The Expository Files


 Pray For Us

Colossians 4:2-4

"Continue steadfastly in prayer, being vigilant in it with thanksgiving; meanwhile, praying also for us, that God would open to us a door for the word, to speak the mystery of Christ, for which I am also in chains, that I may make it manifest, as I ought to speak," Col. 4:2-4 (NKJ).

It is not unexpected that the apostle Paul would urge Christians in Colossae to pray, and to "continue steadfastly in prayer." They were people who had been buried with Christ in baptism (see Col. 2:12), and "raised with Christ," to seek those things which are above (see Col. 3:1).

Such people enjoy the benefit of praying to God. Those who abide in Christ are able to speak to God through Him, for forgiveness, to express praise and gratitude and to ask for help. No surprise, therefore, that Paul would urge them to participate in this great benefit. In another place he said, "pray without ceasing," (1 Thess. 5:17).

Paul goes further telling them to be "vigilant" in prayer, "with thanksgiving." The idea of vigilance involves awareness, being on the alert; the older versions may use the word "watchful." This is not exclusively a reference to physical vision (though it may involve physical vision). This is more about one's awareness. Are you aware of all that should be included in prayer? Are you alert to your needs and the needs of others when you pray? And, do you always include "thanksgiving?" I fear our prayers sometimes may tend to demand and ask, more than praise and thank. We ought to be vigilant in our prayers. Before prayer - during prayer - after prayer, our mind should be aware of God's care for us and our need to speak to Him and accept His answers.

What may be unexpected in this passage is, Paul asks the Colossians to pray for him and his co-workers: "praying also for us." There may be some perception that the apostles had such privilege and status, they somehow stood above the needs of others. That would be incorrect. The apostles were men of like passions as other Christians. While they were designated communicators of the Lord's will (inspired and gifted for the tasks), they had no special spiritual elevation. They were tempted, capable of weakness and fatigue and faced the challenges we all face, doing what is right here on the earth. They needed the prayers of the saints! Do you pray for gospel preachers? They need it.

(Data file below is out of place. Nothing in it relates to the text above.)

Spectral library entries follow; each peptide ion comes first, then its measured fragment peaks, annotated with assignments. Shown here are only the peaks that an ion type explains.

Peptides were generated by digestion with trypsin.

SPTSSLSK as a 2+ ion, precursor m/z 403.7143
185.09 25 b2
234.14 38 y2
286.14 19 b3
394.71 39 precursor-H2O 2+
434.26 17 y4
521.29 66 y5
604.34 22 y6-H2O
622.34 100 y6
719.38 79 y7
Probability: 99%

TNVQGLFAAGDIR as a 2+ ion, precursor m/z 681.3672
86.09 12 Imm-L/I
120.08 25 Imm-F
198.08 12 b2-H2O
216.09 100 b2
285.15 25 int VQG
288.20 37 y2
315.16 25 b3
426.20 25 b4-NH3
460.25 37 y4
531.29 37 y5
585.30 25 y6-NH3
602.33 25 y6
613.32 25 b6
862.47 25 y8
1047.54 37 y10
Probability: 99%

Here's what Paul specified about his need: "that God would open to us a door for the word, to speak the mystery of Christ, for which I am also in chains, that I may make it manifest, as I ought to speak." This is an interest in opportunity. Paul wanted to have open doors, through which the gospel would be delivered. He believed God would respond to the prayers of the saints and act in His wise providence to open those doors. Based on this, we ought to understand - the work of preaching is more than just the delivery of information by humans (which may involve travel, etc.). God has a hand in the process. God is able to open doors and His people should petition Him for the success of gospel preached, evidenced in changed hearts and lives.

But observe further this meaningful phrase: "as I ought to speak." Paul wanted them to pray to God that he would speak effectively. In addition to content, Paul wanted God's help in delivery. It is one thing to give the facts as they are. It is another to give them in good order, with appropriate passion and with challenge to the hearer to act. Paul had an interests in everything about the process of preaching. He wanted God's help to open the door, and he wanted God's help in effectively delivering the gospel.

Everything in this passage highlights the value of prayer in association with preaching the gospel. If we ask God to help us in various earth-limited endeavors, how much more should we ask Him to guide and direct our efforts to get the gospel into the doors around the world.


By Warren E. Berkley
From Expository Files 15.7; July 2008